A Q&A with the FDA about Essure

Morgan Liscinsky, a press officer for the FDA's Center for Drug Evaluation and Research, answered some of our sister station's (KATU) questions about Essure via email. Here's the full conversation, lightly edited for clarity and accuracy. 

Q. Is 2006 the farthest back the data goes? Are there adverse events before that time? If there is earlier data available, can I have those numbers as well please?

A. I’m still trying/waiting to see if I can get the confirmed adverse event figures prior to 2006. (Editor's note: The data go back to 2002.)
 
Q. How much value does the FDA put into adverse events? In other words, on a scale of 1 to 10 (10 being the most valuable, or the most weight put into adverse events) where would adverse events rate in determining a product’s safety?

A. The best type of evidence on which to evaluate the risk of complications with a device is clinical trials. Based on data from prospective and postmarket studies of Essure, the rate of serious adverse events associated with Essure is low.

Secondary to clinical studies, the FDA relies on a variety of postmarket surveillance data sources to monitor the safety and effectiveness of medical devices. Adverse event and product problem reports submitted to the FDA are used to monitor marketed medical devices, and these reports may contribute to the detection of potential device-related safety issues as well as to the benefit-risk assessments of these devices. While such reports are a valuable source of information, this type of reporting system has notable limitations. For example, complaints or adverse event reports do not necessarily directly indicate a faulty or defective medical device, and adverse event reports alone cannot be used to establish or compare rates of event occurrence.  For these reasons, the FDA also evaluates other information to make decisions about a device’s safety and effectiveness.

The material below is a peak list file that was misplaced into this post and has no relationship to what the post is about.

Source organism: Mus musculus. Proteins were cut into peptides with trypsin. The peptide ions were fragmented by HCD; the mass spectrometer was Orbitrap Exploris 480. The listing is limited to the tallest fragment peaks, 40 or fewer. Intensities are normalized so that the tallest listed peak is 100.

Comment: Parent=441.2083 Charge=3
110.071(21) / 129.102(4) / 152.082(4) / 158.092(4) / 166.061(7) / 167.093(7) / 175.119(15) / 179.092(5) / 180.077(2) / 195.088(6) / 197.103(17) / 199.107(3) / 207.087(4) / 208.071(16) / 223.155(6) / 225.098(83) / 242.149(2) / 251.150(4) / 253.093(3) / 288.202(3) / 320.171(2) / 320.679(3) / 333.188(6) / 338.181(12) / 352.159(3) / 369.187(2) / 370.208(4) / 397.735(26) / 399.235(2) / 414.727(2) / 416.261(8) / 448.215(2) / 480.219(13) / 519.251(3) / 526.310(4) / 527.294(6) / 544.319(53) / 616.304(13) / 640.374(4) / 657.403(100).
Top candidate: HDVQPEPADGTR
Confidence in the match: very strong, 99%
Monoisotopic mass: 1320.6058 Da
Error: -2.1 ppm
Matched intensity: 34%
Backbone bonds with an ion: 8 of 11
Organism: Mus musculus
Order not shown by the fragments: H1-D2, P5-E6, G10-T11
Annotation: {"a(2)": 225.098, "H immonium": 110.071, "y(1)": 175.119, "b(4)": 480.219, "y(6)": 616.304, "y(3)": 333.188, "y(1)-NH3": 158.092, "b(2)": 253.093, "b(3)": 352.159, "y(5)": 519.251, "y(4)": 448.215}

Q. You mentioned that adverse events are just one tool the FDA uses. What are the other tools the FDA considers when determining if a product or procedure is safe?
 
A. See response to question #2.
 
Essure is a Class III device that received the FDA’s most stringent and rigorous review prior to marketing, using our pre-market approval (PMA) process. The PMA process includes a scientific and regulatory review, including input from an outside panel of experts, to evaluate the safety and effectiveness of medical devices that pose the greatest risk to patients. The PMA process also includes a thorough review of information that should be included in the product labeling, such as warnings or a list of potential risks.
 
Due to the level of risk associated with Class III devices, PMA approval is based on a determination by the FDA that the PMA contains sufficient valid scientific evidence to assure that the device is safe and effective for its intended use(s). In determining safety and effectiveness, the FDA weighs any probable benefit to health from the use of the device against any probable risk of injury or illness from such use.
 
As part of the Essure approval, the FDA required Conceptus to conduct a five-year follow-up post-approval study that evaluated:

  • How well Essure prevented pregnancy.
  • The safety of the procedure used to place Essure.
  • The safety of Essure once implanted, including patient comfort.